St. Alphege of Canterbury
Born 954; died 1012; also called Godwine, martyred Archbishop of Canterbury, left his widowed mother and patrimony for the monastery of Deerhurst (Gloucestershire). After some years as an anchorite at Bath, he there became abbot, and (19 Oct., 984) was made Bishop of Winchester.
In 994 Elphege administered confirmation to Olaf of Norway at Andover, and it is suggested that his patriotic spirit inspired the decrees of the Council of Enham. In 1006, on becoming Archbishop of Canterbury, he went to Rome for the pallium. At this period England was much harassed by the Danes, who, towards the end of September, 1011, having sacked and burned Canterbury, made Elphege a prisoner. On 19 April, 1012, at Greenwich, his captors, drunk with wine, and enraged at ransom being refused, pelted Elphege with bones of oxen and stones, till one Thurm dispatched him with an axe. Elphege’s body, after resting eleven years in St. Paul’s (London), was translated by King Canute to Canterbury. His principal feast is kept on the 19th of April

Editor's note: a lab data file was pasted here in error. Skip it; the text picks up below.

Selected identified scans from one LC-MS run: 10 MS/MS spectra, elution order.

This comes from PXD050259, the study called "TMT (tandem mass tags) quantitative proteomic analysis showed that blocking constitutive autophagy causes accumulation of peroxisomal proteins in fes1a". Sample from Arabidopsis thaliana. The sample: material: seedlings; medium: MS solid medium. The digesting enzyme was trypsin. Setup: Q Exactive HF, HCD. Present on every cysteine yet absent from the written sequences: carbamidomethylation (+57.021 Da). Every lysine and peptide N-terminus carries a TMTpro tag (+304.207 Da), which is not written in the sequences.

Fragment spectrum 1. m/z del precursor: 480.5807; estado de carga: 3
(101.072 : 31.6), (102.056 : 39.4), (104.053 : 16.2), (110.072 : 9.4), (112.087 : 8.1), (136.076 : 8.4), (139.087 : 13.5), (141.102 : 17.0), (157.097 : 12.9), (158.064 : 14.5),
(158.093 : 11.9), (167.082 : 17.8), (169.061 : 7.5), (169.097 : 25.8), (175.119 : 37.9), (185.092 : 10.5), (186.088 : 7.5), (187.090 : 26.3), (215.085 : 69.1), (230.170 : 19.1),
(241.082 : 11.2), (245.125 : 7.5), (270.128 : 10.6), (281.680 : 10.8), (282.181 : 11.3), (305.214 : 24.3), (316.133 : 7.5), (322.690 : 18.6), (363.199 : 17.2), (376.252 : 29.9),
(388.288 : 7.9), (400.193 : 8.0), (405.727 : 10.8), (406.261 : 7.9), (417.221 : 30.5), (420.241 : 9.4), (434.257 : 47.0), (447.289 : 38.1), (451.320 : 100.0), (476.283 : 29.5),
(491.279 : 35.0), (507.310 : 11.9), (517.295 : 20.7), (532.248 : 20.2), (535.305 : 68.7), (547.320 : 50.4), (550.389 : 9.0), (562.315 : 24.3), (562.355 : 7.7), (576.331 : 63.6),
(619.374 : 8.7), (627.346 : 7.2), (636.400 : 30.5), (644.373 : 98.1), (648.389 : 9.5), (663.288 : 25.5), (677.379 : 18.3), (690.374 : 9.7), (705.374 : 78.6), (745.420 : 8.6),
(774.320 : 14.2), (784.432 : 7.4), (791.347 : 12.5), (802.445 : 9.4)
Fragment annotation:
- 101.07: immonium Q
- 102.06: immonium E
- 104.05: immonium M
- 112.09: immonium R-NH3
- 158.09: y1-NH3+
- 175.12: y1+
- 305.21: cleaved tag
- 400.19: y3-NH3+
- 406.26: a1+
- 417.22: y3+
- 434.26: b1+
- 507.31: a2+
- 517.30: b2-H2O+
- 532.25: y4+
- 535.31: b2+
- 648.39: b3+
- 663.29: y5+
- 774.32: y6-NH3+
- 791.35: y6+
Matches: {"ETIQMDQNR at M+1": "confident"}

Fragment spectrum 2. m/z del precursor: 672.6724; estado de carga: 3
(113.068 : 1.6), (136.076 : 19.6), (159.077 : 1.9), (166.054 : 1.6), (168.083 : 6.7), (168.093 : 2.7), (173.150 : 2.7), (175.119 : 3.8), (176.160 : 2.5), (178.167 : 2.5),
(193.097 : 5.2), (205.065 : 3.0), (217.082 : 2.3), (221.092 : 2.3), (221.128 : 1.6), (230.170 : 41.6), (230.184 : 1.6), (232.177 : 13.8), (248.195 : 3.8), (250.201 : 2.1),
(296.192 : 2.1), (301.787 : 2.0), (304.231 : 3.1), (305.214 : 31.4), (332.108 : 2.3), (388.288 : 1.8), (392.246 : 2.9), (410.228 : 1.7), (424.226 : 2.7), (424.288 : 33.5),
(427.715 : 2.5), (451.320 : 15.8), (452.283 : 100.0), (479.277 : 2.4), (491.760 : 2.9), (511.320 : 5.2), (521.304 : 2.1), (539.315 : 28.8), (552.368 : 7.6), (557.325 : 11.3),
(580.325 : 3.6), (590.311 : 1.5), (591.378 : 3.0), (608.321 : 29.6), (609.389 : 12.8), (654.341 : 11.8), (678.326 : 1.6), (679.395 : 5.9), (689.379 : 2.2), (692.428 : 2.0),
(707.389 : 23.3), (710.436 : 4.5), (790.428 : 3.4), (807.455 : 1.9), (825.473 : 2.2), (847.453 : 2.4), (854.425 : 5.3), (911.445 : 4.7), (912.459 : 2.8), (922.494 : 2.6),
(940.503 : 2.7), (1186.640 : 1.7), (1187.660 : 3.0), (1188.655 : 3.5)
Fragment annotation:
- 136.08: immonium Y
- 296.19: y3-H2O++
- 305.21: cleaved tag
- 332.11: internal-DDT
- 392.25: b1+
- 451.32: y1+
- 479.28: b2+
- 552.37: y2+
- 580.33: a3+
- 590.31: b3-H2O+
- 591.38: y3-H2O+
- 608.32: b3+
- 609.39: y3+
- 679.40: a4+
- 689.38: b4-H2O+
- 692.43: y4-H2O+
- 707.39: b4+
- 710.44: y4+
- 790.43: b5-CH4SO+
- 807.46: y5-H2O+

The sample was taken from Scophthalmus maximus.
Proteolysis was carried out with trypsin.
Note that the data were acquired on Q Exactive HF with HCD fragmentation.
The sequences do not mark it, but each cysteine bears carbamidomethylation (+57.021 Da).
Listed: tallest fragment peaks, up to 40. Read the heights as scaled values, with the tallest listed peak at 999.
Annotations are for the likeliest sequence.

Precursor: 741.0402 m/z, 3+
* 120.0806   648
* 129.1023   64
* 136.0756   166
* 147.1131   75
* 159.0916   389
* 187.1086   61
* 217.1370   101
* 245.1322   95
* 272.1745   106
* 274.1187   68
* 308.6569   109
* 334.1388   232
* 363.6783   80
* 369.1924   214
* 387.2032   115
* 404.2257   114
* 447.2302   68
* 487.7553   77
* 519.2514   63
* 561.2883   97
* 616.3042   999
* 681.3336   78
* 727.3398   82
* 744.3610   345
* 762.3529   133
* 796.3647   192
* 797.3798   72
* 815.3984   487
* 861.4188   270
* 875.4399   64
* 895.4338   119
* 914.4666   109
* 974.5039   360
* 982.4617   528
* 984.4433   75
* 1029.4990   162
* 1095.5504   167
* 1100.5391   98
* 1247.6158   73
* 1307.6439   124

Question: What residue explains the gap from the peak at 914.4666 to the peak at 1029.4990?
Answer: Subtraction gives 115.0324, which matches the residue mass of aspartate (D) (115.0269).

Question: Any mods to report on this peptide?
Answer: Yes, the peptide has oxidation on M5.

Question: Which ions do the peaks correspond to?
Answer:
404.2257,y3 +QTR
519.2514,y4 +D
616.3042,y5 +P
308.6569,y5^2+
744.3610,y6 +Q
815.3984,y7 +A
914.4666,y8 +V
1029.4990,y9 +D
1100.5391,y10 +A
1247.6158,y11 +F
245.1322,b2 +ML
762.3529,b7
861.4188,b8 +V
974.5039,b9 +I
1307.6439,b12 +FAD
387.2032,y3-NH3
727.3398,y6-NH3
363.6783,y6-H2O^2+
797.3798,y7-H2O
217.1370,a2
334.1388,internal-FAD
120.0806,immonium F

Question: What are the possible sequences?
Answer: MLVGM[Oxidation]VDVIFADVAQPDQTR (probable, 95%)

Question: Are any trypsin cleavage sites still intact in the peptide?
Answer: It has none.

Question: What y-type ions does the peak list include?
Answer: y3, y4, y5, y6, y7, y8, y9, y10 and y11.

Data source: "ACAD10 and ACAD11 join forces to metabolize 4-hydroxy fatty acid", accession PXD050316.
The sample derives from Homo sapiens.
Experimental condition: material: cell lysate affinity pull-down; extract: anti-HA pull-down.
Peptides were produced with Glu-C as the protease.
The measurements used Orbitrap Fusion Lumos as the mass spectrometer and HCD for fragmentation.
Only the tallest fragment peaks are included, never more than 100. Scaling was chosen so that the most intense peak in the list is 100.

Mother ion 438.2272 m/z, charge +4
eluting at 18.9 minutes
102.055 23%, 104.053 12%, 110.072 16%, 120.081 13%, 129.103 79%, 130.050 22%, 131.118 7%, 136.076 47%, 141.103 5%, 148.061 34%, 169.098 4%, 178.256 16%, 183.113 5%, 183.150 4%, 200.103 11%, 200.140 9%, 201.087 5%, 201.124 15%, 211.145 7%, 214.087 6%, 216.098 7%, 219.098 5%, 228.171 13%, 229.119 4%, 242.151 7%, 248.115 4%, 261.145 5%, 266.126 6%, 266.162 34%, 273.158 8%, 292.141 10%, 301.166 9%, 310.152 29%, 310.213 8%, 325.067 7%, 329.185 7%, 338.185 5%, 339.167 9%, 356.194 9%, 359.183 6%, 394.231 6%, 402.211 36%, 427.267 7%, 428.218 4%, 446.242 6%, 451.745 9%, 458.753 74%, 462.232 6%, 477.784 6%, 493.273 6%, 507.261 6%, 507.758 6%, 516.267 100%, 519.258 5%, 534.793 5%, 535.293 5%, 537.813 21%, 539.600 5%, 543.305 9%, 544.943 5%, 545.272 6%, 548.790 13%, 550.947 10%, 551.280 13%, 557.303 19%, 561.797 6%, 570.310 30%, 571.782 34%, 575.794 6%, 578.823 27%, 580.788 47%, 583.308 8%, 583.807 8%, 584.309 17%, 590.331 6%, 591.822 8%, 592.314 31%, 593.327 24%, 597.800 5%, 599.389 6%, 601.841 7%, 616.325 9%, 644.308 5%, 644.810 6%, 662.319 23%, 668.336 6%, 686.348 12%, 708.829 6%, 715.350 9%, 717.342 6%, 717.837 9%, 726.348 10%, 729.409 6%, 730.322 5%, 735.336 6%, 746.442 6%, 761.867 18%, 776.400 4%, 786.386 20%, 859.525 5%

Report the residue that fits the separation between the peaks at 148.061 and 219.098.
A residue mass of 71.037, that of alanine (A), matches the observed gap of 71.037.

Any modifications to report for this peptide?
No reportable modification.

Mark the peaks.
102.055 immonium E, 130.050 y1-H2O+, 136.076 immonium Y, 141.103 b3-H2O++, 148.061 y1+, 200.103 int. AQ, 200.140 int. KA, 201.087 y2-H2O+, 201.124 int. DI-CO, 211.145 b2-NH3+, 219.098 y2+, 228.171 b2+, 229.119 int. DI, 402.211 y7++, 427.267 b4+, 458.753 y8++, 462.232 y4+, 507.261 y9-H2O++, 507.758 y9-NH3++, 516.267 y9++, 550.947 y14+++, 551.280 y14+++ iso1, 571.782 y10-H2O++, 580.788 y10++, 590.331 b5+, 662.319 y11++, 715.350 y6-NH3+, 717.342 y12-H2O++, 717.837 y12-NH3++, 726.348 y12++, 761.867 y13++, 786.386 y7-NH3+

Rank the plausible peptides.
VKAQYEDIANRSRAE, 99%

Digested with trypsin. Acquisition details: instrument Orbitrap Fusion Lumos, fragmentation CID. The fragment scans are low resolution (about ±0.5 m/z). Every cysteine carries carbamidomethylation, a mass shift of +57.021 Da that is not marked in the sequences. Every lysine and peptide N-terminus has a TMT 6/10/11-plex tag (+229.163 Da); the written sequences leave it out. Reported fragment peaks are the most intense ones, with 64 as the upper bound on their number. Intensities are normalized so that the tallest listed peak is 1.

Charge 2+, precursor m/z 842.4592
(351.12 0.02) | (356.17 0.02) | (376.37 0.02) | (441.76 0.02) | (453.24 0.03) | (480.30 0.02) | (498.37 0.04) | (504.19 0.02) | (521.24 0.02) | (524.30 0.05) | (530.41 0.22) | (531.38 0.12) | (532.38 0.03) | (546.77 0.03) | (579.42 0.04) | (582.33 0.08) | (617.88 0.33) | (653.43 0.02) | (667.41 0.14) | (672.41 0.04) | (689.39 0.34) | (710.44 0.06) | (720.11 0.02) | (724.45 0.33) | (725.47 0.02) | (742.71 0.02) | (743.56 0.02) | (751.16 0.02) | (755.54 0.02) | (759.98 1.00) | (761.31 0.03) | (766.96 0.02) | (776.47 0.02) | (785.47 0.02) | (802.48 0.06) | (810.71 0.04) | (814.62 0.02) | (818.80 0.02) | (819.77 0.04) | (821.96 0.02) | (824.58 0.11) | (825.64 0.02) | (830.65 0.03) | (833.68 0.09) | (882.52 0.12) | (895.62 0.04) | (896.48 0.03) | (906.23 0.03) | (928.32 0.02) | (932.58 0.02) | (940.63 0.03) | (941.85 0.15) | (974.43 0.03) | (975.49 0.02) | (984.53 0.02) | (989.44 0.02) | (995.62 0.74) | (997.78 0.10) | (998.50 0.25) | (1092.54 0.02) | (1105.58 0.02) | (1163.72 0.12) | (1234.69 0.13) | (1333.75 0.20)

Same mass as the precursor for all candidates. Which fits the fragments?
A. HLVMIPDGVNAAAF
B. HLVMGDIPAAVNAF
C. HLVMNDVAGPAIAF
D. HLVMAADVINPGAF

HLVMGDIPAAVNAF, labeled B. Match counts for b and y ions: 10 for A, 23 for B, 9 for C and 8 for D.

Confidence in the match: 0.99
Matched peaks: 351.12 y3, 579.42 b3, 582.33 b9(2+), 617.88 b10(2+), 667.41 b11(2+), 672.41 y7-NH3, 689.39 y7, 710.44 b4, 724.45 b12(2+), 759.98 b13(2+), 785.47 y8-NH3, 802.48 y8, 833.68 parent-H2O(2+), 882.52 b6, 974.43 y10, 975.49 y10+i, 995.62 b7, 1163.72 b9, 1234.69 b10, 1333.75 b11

that of his translation on the 8th of June.
He is sometimes represented with an axe cleaving his skull.
Celtic and Old English Saints – 28 December . 2016. Celtic and Old English Saints – 28 December . [ONLINE] Available at: http://celticsaints.org/2015/1228d.html. [Accessed 28 December 2015].
Image: Provenance: Acquired by Philip of Cleves (d. 1528) before 1492 (coat of arms with label); purchased in 1531 from his estate by Henri III, Count of Nassau (d. 1538); by inheritance to the Princes of Orange-Nassau, the later Stadtholders at The Hague; taken in 1795 to Paris by the French occupying forces and restituted in 1816 to the KB